Considering that it was our inaugural year at Cleveland’s Hathaway Brown Theatre Institute, a pre-professional summer training program, things went exceptionally smoothly. The kids swarmed in, far exceeding my expectations. I suspect that this was due, in part, to the excellent reputations of our staff of instructors, and the work many of us did when I was Artistic Director at Fairmount Performing Arts Conservatory. Excitingly, this means that our plans for next year will include expanded offerings, more students, and more productions!
Here are a few reflections on my experiences as a teacher this summer:
PLAYING THE POSITIVE – GIVING ACTORS A TOOLBOX TO MAKE SOUND ACTING CHOICES
One of the best parts of training young actors in a conservatory-style setting is introducing them to the basic actor’s toolbox of objectives, obstacles, stakes, given circumstances, etc.–and awakening them to the fact that good acting is “living truthfully within imaginary circumstances.” Seeing them begin to understand and absorb these concepts, and watching their work flower as a result, is intensely gratifying.
Good young actors will often want to show the pain their characters are experiencing. But of course, in real life, no one but an exhibitionist just trumpets out what they’re feeling, except in moments of extreme breakdown or breakthrough. So the truthful choice as an actor is usually to attempt to cover that pain so people don’t see. This was true for many of the characters in The King and I, one of our student productions. Anna, played by Klara Hricik, was furious at the King’s attitudes but struggled to hide those feelings in order to achieve her objectives. Tuptim, played by Lauryn Hobbs, also had to hide how unhappy she was. Each actress had a song to let out those true feelings–but their initial choices made their feelings so obvious that the King would have instantly known how they felt and reacted quite differently. The actresses successfully made the adjustment to “lie well” to the King and avoid the impulse to “show” the audience the pain they were in. It was a great lesson in not indicating emotion and “living in the obstacle,” and helped them clarify what their true objective was in each beat.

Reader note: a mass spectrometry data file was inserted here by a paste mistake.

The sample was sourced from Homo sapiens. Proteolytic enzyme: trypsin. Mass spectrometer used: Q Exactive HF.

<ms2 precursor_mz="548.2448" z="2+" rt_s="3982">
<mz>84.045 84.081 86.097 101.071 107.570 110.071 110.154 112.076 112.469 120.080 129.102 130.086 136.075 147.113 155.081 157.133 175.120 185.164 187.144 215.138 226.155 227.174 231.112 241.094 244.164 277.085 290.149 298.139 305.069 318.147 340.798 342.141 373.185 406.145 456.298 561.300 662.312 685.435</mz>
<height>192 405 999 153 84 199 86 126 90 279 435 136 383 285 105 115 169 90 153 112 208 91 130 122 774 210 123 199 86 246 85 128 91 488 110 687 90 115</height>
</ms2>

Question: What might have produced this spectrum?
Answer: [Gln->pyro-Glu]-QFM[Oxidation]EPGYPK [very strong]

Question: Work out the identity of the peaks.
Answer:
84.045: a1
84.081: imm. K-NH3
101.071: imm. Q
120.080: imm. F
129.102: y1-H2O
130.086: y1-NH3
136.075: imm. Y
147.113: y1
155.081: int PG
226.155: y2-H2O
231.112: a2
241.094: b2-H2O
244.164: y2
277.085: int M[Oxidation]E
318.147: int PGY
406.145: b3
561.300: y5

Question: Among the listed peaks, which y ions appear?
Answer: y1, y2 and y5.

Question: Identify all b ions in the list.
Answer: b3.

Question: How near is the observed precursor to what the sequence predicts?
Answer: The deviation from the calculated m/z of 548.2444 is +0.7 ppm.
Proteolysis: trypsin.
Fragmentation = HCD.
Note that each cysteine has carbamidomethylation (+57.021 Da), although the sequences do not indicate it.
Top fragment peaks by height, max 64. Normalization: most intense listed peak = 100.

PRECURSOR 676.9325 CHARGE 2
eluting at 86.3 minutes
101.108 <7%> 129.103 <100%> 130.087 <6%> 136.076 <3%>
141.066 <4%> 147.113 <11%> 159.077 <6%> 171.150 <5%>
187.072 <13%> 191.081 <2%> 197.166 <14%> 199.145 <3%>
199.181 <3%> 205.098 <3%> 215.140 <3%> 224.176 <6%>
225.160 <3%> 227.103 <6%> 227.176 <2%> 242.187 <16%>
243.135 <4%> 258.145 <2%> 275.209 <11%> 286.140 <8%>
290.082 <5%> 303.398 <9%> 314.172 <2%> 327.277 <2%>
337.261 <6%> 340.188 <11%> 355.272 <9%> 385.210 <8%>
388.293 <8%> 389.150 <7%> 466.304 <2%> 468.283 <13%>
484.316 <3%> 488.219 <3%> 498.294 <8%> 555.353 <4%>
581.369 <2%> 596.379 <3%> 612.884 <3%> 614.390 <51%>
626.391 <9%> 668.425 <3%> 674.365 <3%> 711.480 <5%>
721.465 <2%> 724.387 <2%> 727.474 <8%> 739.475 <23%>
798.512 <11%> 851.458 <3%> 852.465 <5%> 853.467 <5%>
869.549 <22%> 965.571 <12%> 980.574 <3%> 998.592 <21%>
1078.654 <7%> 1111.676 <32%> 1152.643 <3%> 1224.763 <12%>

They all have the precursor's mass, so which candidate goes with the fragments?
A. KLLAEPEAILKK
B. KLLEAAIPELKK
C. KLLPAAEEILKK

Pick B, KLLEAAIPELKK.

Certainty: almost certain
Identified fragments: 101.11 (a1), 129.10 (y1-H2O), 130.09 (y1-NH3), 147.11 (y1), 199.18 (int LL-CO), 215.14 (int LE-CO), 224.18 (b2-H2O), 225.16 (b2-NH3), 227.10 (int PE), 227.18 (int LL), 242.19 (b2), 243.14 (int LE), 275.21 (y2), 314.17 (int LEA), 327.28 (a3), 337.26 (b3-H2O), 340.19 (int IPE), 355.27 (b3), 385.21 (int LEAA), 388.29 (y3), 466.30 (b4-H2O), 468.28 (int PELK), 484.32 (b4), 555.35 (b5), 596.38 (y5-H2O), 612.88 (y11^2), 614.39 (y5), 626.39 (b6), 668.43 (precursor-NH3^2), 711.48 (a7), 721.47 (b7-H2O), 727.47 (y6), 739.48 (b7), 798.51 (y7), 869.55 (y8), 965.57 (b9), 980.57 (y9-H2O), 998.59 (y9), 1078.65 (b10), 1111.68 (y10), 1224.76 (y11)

I always include an “Acting The Song” class in my theatre programs, because so many actors–young and old–make the mistake of not playing objectives in songs, but rather just emoting. In our class this summer, I worked with several young actresses on the song “Maybe” from Annie, and tried hard to get them to understand about playing a positive action–the fact that nothing we do as humans is intended to produce a negative consequence for ourselves.
The trap in “Maybe” is the impulse to play it “sad.” The girls played it that way initially because they (as actors/audience member) felt bad for Annie. But as her “I want” song, ultimately this piece is hopeful–it’s more about “I’m going to find my parents” than “I’ll never find my parents.” Good actors and directors know the ironic truth that often the more hopeful and positive a song is played, the more moving it is. It was wonderful to watch our young actresses make the adjustment in the song, bringing it to moving, vibrant, truthful life. They will now be able to continue making positive choices in the roles they play in the future.
The goal of the training at HBTI is to give young actors the tools to make insightful and well thought-out acting choices in order to not only make them better artists, but make them more competitive as they move into the professional world. It has always been so exciting when my students move on to careers on Broadway, regional theatre, television and film, and have them send me back a note that says, “Thank you, Fred–your program gave me the skills I needed to get where I am!”
See where some of Fred’s former students have gone on to in their careers: Former Students Speak